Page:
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By Stephen Orr
Those who work at Monticello, the Virginia plantation of our third president, go about their tasks with an invisible companion at their sides. And nowhere is TJ -- as Thomas Jefferson is fondly referred to by much of the staff -- more present than in the 2,500-acre estate’s remarkable vegetable garden.
Thomas Jefferson's restored kitchen garden, viewed by half a million visitors a year, stretches over three football fields in length. Jefferson designed the garden temple, which marks the halfway point.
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In 1977, Peter Hatch began the restoration of Jefferson's vegetable garden, transforming it into a museum of heirloom vegetables and fruits.
Hatch is the author of "A Rich Spot of Earth: Thomas Jefferson’s Revolutionary Garden at Monticello," an account of the long (and still ongoing) journey to reclaim and authentically restore the kitchen garden from the flower beds that had replaced it by the time he arrived in 1977.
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Peach tree twigs show up in a variety of functional but beautiful ways to support cucumbers and other climbers.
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Tried and True
Two of Monticello's busy gardeners, Eleanor Gould and Patricia Brodowski, from left, tie up luxuriantly growing long gourd vines on trellises made from red cedar poles found on the property.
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Garden with a View
The classically inspired garden temple, with its oversize double-hung windows, is an airy observatory over miles of unspoiled Albemarle County landscape. Jefferson wrote, "How sublime to look down into the workhouse of nature, to see her clouds, hail, snow, rain, thunder, all fabricated at our feet!"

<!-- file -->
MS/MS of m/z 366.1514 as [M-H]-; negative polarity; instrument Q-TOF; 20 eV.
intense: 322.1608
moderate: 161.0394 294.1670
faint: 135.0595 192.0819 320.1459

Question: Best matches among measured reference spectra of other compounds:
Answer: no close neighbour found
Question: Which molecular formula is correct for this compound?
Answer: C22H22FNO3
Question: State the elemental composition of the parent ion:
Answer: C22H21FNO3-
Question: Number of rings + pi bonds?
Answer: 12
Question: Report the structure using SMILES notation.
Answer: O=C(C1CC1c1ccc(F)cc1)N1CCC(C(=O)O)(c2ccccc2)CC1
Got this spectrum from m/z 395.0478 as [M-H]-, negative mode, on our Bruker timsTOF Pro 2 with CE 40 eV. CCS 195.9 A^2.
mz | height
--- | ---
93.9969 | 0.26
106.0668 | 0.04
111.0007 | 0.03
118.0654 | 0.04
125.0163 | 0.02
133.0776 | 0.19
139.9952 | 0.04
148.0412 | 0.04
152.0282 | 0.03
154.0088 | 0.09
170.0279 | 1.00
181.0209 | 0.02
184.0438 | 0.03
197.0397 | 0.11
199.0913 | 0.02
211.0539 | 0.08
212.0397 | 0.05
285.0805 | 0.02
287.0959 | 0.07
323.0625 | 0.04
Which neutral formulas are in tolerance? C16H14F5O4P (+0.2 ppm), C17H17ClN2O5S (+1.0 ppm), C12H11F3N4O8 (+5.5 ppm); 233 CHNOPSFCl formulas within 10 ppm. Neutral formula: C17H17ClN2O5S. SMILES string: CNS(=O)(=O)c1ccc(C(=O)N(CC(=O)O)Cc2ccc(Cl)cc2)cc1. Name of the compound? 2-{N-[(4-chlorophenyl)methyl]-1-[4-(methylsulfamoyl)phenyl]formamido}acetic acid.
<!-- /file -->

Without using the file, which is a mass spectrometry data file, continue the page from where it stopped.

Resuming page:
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Hyacinth beans and morning glories grow up rustically ornamental pergolas. Seeds from these vines and other historical varieties are harvested for sale in Monticello's gift shop.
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Jefferson used terra-cotta forcing cloches similar to these modern examples to blanch stems of sea kale so they would stay pale and tender.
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'Purple Calabash' Tomato
The artwork of Mary Delany -- a British contemporary of Jefferson's, who made elaborate cut-paper botanical collages on black backgrounds -- inspired our photographs of Monticello's historical varieties.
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Green-Striped Cushaw Squash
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'Cow's Horn' Okra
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Salsify or Oyster Plant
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